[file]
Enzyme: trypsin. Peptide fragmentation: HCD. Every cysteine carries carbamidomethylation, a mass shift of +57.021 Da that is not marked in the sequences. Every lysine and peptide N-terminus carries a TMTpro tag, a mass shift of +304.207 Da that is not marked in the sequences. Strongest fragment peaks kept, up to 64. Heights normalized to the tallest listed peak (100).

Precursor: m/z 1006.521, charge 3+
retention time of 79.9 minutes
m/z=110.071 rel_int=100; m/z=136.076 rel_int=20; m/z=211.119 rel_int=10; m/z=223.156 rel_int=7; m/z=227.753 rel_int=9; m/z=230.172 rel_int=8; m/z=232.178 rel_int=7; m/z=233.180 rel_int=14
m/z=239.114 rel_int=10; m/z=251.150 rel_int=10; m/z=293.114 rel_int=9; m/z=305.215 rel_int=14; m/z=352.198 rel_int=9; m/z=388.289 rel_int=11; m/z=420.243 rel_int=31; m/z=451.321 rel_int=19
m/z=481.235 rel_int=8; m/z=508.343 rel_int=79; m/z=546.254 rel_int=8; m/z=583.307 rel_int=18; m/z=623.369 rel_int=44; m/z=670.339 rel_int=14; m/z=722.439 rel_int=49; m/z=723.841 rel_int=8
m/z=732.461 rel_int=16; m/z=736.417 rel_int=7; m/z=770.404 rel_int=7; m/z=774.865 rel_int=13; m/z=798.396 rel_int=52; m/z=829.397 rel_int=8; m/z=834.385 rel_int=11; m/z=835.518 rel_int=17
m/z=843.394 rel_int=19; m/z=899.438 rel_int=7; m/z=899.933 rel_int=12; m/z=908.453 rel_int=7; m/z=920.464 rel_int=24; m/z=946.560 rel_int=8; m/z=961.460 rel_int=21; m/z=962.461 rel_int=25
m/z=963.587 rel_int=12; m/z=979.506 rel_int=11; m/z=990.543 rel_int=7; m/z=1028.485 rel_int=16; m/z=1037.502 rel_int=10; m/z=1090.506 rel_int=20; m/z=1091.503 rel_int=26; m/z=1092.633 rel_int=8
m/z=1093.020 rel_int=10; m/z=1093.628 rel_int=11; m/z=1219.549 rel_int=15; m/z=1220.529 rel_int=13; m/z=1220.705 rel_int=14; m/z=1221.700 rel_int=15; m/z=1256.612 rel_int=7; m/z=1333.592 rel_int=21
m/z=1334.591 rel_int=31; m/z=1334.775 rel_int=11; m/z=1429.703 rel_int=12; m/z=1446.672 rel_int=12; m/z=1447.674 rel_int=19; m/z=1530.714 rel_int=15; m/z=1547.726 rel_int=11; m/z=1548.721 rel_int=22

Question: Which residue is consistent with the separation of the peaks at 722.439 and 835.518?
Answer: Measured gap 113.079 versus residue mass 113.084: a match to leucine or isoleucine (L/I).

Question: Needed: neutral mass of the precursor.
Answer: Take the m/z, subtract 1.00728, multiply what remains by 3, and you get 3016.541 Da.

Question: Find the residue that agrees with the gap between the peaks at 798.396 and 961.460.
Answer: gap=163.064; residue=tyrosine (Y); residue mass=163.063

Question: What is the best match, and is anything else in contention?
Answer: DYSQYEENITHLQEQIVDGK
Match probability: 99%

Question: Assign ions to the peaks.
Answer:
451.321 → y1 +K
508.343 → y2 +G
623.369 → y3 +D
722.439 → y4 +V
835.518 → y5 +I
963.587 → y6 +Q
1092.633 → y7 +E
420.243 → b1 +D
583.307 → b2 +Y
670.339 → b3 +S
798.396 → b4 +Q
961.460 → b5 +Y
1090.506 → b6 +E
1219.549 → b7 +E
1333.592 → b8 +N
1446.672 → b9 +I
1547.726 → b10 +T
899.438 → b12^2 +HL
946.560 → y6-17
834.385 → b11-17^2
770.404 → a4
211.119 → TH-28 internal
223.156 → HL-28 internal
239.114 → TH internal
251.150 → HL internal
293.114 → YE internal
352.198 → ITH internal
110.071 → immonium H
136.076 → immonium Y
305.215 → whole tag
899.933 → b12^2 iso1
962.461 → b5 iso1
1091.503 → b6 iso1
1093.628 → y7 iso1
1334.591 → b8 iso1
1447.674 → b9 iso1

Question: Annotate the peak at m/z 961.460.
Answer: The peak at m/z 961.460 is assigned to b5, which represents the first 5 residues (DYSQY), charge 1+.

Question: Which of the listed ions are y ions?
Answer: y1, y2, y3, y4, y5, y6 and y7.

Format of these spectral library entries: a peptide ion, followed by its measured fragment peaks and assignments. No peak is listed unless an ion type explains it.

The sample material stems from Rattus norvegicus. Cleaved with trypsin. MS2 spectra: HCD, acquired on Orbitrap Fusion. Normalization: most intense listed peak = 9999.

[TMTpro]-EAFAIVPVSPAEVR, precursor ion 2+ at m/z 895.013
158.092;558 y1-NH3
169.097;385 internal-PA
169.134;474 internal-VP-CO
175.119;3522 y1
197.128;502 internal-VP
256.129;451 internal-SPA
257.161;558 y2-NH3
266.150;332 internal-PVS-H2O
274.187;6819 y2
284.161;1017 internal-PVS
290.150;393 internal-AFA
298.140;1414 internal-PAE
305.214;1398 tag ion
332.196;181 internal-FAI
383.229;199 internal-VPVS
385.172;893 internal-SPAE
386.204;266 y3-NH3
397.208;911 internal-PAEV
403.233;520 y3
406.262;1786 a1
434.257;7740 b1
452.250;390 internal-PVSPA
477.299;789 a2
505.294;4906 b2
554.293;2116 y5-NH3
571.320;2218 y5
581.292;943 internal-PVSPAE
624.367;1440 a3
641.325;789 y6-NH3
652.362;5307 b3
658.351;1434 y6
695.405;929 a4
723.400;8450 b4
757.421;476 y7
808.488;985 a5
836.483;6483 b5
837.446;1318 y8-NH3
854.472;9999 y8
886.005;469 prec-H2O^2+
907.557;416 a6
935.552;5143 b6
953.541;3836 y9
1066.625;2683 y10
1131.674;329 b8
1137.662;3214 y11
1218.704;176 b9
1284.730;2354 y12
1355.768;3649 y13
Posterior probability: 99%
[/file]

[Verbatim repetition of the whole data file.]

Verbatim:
Enzyme: trypsin. Peptide fragmentation: HCD. Every cysteine carries carbamidomethylation, a mass shift of +57.021 Da that is not marked in the sequences. Every lysine and peptide N-terminus carries a TMTpro tag, a mass shift of +304.207 Da that is not marked in the sequences. Strongest fragment peaks kept, up to 64. Heights normalized to the tallest listed peak (100).

Precursor: m/z 1006.521, charge 3+
retention time of 79.9 minutes
m/z=110.071 rel_int=100; m/z=136.076 rel_int=20; m/z=211.119 rel_int=10; m/z=223.156 rel_int=7; m/z=227.753 rel_int=9; m/z=230.172 rel_int=8; m/z=232.178 rel_int=7; m/z=233.180 rel_int=14
m/z=239.114 rel_int=10; m/z=251.150 rel_int=10; m/z=293.114 rel_int=9; m/z=305.215 rel_int=14; m/z=352.198 rel_int=9; m/z=388.289 rel_int=11; m/z=420.243 rel_int=31; m/z=451.321 rel_int=19
m/z=481.235 rel_int=8; m/z=508.343 rel_int=79; m/z=546.254 rel_int=8; m/z=583.307 rel_int=18; m/z=623.369 rel_int=44; m/z=670.339 rel_int=14; m/z=722.439 rel_int=49; m/z=723.841 rel_int=8
m/z=732.461 rel_int=16; m/z=736.417 rel_int=7; m/z=770.404 rel_int=7; m/z=774.865 rel_int=13; m/z=798.396 rel_int=52; m/z=829.397 rel_int=8; m/z=834.385 rel_int=11; m/z=835.518 rel_int=17
m/z=843.394 rel_int=19; m/z=899.438 rel_int=7; m/z=899.933 rel_int=12; m/z=908.453 rel_int=7; m/z=920.464 rel_int=24; m/z=946.560 rel_int=8; m/z=961.460 rel_int=21; m/z=962.461 rel_int=25
m/z=963.587 rel_int=12; m/z=979.506 rel_int=11; m/z=990.543 rel_int=7; m/z=1028.485 rel_int=16; m/z=1037.502 rel_int=10; m/z=1090.506 rel_int=20; m/z=1091.503 rel_int=26; m/z=1092.633 rel_int=8
m/z=1093.020 rel_int=10; m/z=1093.628 rel_int=11; m/z=1219.549 rel_int=15; m/z=1220.529 rel_int=13; m/z=1220.705 rel_int=14; m/z=1221.700 rel_int=15; m/z=1256.612 rel_int=7; m/z=1333.592 rel_int=21
m/z=1334.591 rel_int=31; m/z=1334.775 rel_int=11; m/z=1429.703 rel_int=12; m/z=1446.672 rel_int=12; m/z=1447.674 rel_int=19; m/z=1530.714 rel_int=15; m/z=1547.726 rel_int=11; m/z=1548.721 rel_int=22

Question: Which residue is consistent with the separation of the peaks at 722.439 and 835.518?
Answer: Measured gap 113.079 versus residue mass 113.084: a match to leucine or isoleucine (L/I).

Question: Needed: neutral mass of the precursor.
Answer: Take the m/z, subtract 1.00728, multiply what remains by 3, and you get 3016.541 Da.

Question: Find the residue that agrees with the gap between the peaks at 798.396 and 961.460.
Answer: gap=163.064; residue=tyrosine (Y); residue mass=163.063

Question: What is the best match, and is anything else in contention?
Answer: DYSQYEENITHLQEQIVDGK
Match probability: 99%

Question: Assign ions to the peaks.
Answer:
451.321 → y1 +K
508.343 → y2 +G
623.369 → y3 +D
722.439 → y4 +V
835.518 → y5 +I
963.587 → y6 +Q
1092.633 → y7 +E
420.243 → b1 +D
583.307 → b2 +Y
670.339 → b3 +S
798.396 → b4 +Q
961.460 → b5 +Y
1090.506 → b6 +E
1219.549 → b7 +E
1333.592 → b8 +N
1446.672 → b9 +I
1547.726 → b10 +T
899.438 → b12^2 +HL
946.560 → y6-17
834.385 → b11-17^2
770.404 → a4
211.119 → TH-28 internal
223.156 → HL-28 internal
239.114 → TH internal
251.150 → HL internal
293.114 → YE internal
352.198 → ITH internal
110.071 → immonium H
136.076 → immonium Y
305.215 → whole tag
899.933 → b12^2 iso1
962.461 → b5 iso1
1091.503 → b6 iso1
1093.628 → y7 iso1
1334.591 → b8 iso1
1447.674 → b9 iso1

Question: Annotate the peak at m/z 961.460.
Answer: The peak at m/z 961.460 is assigned to b5, which represents the first 5 residues (DYSQY), charge 1+.

Question: Which of the listed ions are y ions?
Answer: y1, y2, y3, y4, y5, y6 and y7.

Format of these spectral library entries: a peptide ion, followed by its measured fragment peaks and assignments. No peak is listed unless an ion type explains it.

The sample material stems from Rattus norvegicus. Cleaved with trypsin. MS2 spectra: HCD, acquired on Orbitrap Fusion. Normalization: most intense listed peak = 9999.

[TMTpro]-EAFAIVPVSPAEVR, precursor ion 2+ at m/z 895.013
158.092;558 y1-NH3
169.097;385 internal-PA
169.134;474 internal-VP-CO
175.119;3522 y1
197.128;502 internal-VP
256.129;451 internal-SPA
257.161;558 y2-NH3
266.150;332 internal-PVS-H2O
274.187;6819 y2
284.161;1017 internal-PVS
290.150;393 internal-AFA
298.140;1414 internal-PAE
305.214;1398 tag ion
332.196;181 internal-FAI
383.229;199 internal-VPVS
385.172;893 internal-SPAE
386.204;266 y3-NH3
397.208;911 internal-PAEV
403.233;520 y3
406.262;1786 a1
434.257;7740 b1
452.250;390 internal-PVSPA
477.299;789 a2
505.294;4906 b2
554.293;2116 y5-NH3
571.320;2218 y5
581.292;943 internal-PVSPAE
624.367;1440 a3
641.325;789 y6-NH3
652.362;5307 b3
658.351;1434 y6
695.405;929 a4
723.400;8450 b4
757.421;476 y7
808.488;985 a5
836.483;6483 b5
837.446;1318 y8-NH3
854.472;9999 y8
886.005;469 prec-H2O^2+
907.557;416 a6
935.552;5143 b6
953.541;3836 y9
1066.625;2683 y10
1131.674;329 b8
1137.662;3214 y11
1218.704;176 b9
1284.730;2354 y12
1355.768;3649 y13
Posterior probability: 99%